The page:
Here are some typical pipe organ stops, along with possible Hammond drawbar registrations to imitate those stops, and an audio clip of each:
|Bass Violin 16′||14 5431 000||Listen|
|Tibia 8′||00 8040 000||Listen|
|Bassoon 8′||07 8120 000||Listen|
|French Trumpet 8′||00 7888 872||Listen|
Drawbar Settings as Registrations
More often than not when playing a church or theatre pipe organ, several stops will be selected at once, causing pipes from multiple ranks to sound when a key is pressed. Some stops are quite boring when played in isolation, so other stops are added to change the character of the resulting sound.
Such a collection of stops to produce a desired sound is called a registration. Registrations can be set up manually by pulling the desired stops, or by means of pre-programmed combination pistons which can activate a handful of stops at once.
If a drawbar setting can be considered equivalent to a stop, how does one create an entire registration? The answer lies in combining two or more drawbar settings into a new drawbar setting that combines the characteristics of all the desired stops. So like a simple stop, an entire registration is also a drawbar setting. The best way to combine the settings for multiple stops into a single setting for a registration is the subject of the next section.
First, here are some registrations consisting of combinations of some of the stops from the previous section, with drawbar settings and audio clips:
|Bass Violin 16′ and Tibia 8′||14 8451 000||Listen|
|Bassoon 8′ and French Trumpet 8′||06 8777 761||Listen|
Combining Drawbar Settings
There are several schools of thought on how drawbar settings for stops should be combined to produce a registration. Mathematical analysis based on the physics of sound and the workings of the Hammond organ show some of them to be misconceived.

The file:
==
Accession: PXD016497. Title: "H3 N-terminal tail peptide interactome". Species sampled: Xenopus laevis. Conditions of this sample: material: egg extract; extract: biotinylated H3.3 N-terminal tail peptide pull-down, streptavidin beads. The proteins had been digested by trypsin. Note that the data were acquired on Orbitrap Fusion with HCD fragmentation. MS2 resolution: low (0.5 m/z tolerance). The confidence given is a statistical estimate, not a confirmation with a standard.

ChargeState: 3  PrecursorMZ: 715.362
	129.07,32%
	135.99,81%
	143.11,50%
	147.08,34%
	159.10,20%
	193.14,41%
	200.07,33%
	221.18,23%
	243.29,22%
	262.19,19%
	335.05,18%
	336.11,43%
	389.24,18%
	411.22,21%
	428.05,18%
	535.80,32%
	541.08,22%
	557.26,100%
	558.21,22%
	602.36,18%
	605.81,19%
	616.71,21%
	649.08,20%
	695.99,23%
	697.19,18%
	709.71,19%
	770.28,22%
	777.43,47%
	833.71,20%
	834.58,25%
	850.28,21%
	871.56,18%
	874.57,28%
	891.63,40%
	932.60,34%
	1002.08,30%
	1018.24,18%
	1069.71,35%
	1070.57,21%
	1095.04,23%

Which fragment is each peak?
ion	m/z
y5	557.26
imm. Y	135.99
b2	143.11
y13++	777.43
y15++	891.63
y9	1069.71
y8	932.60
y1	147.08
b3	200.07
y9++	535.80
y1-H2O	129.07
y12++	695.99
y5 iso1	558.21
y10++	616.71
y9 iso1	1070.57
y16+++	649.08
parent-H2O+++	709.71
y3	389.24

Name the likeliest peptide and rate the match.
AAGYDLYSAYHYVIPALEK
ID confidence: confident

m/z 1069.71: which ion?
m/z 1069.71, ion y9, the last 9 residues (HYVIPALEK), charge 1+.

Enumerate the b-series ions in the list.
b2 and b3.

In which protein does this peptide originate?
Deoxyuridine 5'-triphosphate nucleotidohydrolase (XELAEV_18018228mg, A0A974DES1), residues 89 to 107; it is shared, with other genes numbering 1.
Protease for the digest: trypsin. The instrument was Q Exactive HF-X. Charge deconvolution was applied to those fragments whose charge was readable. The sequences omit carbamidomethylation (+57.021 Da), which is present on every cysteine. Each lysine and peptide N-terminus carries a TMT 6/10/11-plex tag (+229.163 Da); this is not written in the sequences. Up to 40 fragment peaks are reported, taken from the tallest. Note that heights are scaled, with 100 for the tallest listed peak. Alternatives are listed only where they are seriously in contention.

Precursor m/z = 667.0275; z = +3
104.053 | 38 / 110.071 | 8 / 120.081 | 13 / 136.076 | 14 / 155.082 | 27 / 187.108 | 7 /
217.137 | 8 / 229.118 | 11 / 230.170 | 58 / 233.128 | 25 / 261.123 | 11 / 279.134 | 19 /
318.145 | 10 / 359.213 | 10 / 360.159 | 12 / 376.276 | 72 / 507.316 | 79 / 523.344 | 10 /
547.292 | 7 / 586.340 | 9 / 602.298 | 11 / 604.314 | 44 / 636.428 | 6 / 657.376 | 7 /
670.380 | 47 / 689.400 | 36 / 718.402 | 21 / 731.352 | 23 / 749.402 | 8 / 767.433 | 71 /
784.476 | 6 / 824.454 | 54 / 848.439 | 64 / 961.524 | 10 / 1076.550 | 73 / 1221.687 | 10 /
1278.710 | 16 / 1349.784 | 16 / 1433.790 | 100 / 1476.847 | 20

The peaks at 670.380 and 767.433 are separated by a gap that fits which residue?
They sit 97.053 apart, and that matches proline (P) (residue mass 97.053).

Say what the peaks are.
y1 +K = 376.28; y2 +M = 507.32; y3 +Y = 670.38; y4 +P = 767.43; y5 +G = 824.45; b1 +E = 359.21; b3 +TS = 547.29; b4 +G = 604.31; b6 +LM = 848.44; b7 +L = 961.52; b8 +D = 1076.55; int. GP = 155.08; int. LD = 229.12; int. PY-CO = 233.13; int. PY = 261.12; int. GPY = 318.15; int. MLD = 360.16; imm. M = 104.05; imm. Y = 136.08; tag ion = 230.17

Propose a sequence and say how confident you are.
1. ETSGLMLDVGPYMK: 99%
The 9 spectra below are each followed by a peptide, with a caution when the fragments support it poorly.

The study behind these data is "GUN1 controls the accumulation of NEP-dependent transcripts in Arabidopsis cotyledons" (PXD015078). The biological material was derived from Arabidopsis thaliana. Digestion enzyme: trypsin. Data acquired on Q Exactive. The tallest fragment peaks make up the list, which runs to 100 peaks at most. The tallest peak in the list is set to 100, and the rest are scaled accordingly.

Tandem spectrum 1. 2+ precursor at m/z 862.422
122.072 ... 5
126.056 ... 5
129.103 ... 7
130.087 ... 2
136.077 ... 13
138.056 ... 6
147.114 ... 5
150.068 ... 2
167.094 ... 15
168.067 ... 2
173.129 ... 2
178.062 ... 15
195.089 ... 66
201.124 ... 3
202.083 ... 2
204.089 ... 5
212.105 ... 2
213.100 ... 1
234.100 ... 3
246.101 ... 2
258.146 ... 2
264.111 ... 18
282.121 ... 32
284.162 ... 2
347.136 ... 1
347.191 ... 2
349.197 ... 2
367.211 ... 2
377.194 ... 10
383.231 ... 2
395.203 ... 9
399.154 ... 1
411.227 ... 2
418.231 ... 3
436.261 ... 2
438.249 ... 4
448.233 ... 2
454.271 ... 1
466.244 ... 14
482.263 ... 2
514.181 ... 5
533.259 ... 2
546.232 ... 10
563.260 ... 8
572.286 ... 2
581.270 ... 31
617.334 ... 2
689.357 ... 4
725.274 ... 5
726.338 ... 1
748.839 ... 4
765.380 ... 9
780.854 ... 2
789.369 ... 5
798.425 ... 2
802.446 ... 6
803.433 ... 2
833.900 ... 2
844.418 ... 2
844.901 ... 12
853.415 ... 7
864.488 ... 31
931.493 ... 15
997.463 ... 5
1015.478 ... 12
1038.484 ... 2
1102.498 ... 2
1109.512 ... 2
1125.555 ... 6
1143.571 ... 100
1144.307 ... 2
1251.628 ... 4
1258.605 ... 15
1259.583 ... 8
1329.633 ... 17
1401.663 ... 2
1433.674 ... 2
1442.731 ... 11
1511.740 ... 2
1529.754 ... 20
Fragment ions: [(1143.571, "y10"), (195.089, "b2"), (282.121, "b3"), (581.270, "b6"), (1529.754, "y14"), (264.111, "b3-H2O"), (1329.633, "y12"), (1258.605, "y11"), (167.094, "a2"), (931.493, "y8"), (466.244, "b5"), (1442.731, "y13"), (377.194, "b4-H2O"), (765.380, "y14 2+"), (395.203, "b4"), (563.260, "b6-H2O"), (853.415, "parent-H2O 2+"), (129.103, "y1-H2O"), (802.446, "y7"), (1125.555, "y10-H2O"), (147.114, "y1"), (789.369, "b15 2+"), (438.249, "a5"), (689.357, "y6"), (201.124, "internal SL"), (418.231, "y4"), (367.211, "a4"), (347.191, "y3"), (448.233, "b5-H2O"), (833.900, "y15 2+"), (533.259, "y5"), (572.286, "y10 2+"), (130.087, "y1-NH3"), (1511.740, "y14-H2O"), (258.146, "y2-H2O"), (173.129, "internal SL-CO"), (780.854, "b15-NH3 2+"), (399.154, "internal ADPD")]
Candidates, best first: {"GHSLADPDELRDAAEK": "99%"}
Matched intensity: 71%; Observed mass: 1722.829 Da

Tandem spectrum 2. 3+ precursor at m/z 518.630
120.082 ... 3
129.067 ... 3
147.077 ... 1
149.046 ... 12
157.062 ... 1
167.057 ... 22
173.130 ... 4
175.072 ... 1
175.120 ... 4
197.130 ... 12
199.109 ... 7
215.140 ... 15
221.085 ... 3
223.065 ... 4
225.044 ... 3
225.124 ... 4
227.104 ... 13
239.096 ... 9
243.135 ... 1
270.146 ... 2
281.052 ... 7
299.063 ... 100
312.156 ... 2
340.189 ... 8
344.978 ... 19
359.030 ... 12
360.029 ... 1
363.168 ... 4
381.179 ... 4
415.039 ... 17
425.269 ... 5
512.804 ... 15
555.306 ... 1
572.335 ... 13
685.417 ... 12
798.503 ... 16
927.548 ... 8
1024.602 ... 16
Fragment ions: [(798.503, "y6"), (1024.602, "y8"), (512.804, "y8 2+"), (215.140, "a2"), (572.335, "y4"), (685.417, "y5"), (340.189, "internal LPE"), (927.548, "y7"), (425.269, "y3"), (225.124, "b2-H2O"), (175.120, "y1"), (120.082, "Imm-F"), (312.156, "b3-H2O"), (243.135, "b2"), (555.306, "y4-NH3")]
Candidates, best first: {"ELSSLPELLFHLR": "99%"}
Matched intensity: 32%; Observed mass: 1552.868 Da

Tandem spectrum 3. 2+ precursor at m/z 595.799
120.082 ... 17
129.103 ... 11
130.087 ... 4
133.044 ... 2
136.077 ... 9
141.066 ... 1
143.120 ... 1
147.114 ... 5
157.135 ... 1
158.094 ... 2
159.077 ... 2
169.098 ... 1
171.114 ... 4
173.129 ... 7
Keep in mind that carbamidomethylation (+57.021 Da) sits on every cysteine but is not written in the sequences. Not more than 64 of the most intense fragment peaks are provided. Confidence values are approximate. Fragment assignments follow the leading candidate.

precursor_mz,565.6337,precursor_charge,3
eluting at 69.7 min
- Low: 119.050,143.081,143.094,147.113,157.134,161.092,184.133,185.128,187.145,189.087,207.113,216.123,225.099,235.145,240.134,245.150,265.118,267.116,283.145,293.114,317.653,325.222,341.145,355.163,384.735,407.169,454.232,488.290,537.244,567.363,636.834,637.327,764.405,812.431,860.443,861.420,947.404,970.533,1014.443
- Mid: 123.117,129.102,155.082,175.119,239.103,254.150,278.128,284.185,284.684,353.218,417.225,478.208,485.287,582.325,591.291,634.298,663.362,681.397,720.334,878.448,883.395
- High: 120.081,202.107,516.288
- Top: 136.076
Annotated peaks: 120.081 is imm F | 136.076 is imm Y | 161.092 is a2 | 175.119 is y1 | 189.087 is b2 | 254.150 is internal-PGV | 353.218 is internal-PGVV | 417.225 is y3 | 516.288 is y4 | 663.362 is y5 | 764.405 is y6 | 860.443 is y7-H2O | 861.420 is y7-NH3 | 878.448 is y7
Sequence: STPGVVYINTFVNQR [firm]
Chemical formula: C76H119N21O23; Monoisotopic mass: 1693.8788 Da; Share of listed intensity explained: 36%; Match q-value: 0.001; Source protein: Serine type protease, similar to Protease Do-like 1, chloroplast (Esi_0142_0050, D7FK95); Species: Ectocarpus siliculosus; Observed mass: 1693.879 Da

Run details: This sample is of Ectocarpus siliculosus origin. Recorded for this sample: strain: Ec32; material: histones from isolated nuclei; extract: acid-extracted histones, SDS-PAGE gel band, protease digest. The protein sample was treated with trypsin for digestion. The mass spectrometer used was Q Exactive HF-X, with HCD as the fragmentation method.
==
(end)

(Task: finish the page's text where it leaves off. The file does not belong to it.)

The first is from the Dictionary of Hammond Organ Stops, in which Stevens Irwin suggests:
The method is to add the drawbar-indications for each drawbar pitch, using the figure 8 if the sum comes to above 8.
I find two serious flaws with this method:
This method doesn’t take into account the fact that the drawbar values are logarithmic (since each increment represents 3dB, and the dB scale is logarithmic).
- Setting all sums greater than 8 to be just 8 is inconsistent. Following this rule means that 8+1 and 8+8 both give 8, whereas the latter should clearly be louder. Furthemore, adding too many drawbar settings together will always yield 88 8888 888.
Irwin then writes:
Porter Heaps suggests taking the largest figure for each harmonic drawbar in the group of stops to be combined as the proper intensity for the final ensemble.
In Hammond Organ Additive Synthesis – A New Method, Paul Schnellbecher responds,
I couldn’t accept the idea that combining two powerful stops and a medium string could be simulated by using the most powerful stop with only a tiny contribution from the string.
Schnellbecher then proposes that a more sensible way is to just add the stops together, and then if at the end of this process any drawbar setting is higher than 8, divide each drawbar setting by 2 as many times as necessary until this is no longer the case. Although I agree with Schnellbecher’s sentiments above, this suffers from the same flaw (not considering the logarithmic nature of the drawbar settings) as Irwin’s suggestion. Furthermore, why divide by 2? Why not 1½ or π? It would make more sense to divide by the highest setting and then multiply by 8, thus giving the loudest drawbar a setting of 8.
A Mathematically Sound Approach
The method I’m about to propose adheres to the following principle:
A combination of two drawbar settings should sound as much as possible as if the two settings were played at the same time on separate Hammond organs (or recorded separately and then mixed).